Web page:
Monday, November 28, 2011

Nevada Supreme Court

Walgreens logoImage via WikipediaThe Nevada Supreme Court has rules that "when a pharmacist has knowledge of a customer-specific risk with respect to a prescribed medication, the pharmacist has a duty to exercise reasonable care in warning the customer or notifying the prescribing doctor of this risk."

The case is Klasch adv. Walgreens, and the opinion may be found here.  

In that case, a consumer  had a prescription filled at a Walgreen's pharmacy. The consumer had completed a patient profile that indicated  known allergies. When a prescription was to be filled, a Walgreens employee called  the consumer (Klasch) and conveyed that her prescription had been flagged because of her sulfa allergy.  In response, Klasch reportedly indicated that she had taken Bactrim in the past and that she had not experienced any adverse reaction to it.  Satisfied with this clarification, a pharmacist then manually overrode the computer system’s flag, and the prescription was released. The consumer took the drug, and developed a horrible condition called SJS. She  ultimately died from the complications of that condition, which the survivors in a lawsuit claim were caused by the prescription filled by Walgreens.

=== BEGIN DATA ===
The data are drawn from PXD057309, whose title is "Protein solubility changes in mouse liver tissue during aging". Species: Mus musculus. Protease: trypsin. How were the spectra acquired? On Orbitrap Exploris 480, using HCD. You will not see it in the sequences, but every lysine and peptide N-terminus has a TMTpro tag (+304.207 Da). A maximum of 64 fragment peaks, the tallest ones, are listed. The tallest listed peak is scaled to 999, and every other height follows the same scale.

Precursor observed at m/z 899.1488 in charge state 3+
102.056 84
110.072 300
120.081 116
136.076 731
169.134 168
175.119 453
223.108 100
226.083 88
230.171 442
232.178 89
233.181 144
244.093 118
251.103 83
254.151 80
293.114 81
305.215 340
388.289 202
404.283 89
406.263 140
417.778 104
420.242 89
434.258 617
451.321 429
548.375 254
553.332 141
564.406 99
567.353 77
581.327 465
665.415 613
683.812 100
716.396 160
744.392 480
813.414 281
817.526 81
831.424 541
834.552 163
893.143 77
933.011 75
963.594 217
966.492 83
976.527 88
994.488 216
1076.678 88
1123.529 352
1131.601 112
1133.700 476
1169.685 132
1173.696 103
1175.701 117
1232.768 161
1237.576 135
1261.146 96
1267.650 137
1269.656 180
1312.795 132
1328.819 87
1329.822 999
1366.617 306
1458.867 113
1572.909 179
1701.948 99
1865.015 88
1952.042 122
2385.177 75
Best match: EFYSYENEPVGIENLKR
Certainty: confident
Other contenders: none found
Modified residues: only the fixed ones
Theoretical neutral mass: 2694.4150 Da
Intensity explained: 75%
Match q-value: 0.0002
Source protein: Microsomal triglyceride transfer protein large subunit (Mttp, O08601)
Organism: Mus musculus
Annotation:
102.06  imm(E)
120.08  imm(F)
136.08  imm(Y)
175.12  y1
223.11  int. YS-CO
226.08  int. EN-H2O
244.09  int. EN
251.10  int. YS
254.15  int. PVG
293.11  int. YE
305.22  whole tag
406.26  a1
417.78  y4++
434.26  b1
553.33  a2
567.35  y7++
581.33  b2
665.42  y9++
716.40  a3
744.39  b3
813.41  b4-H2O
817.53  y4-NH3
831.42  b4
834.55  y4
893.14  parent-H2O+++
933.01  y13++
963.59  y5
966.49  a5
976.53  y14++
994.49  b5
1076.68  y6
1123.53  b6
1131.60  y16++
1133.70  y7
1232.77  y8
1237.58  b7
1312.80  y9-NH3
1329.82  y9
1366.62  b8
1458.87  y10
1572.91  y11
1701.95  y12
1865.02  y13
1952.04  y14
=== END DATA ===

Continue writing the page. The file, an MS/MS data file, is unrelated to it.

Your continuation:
The complaint alleged that  Walgreens’ pharmacist breached her duty of care by failing to adequately warn Klasch of the prescribed medication’s risks in light of her allergy to it or, alternatively, by failing to call her doctor to clarify whether he really meant to prescribe a medication to which she was allergic.

The Court held that : "The learned-intermediary doctrine does not foreclose a pharmacist’s potential for liability when the pharmacist has knowledge of a customer-specific risk."

The Court denied a Motion for Summary Judgment, in its ruling. It's worth reading. 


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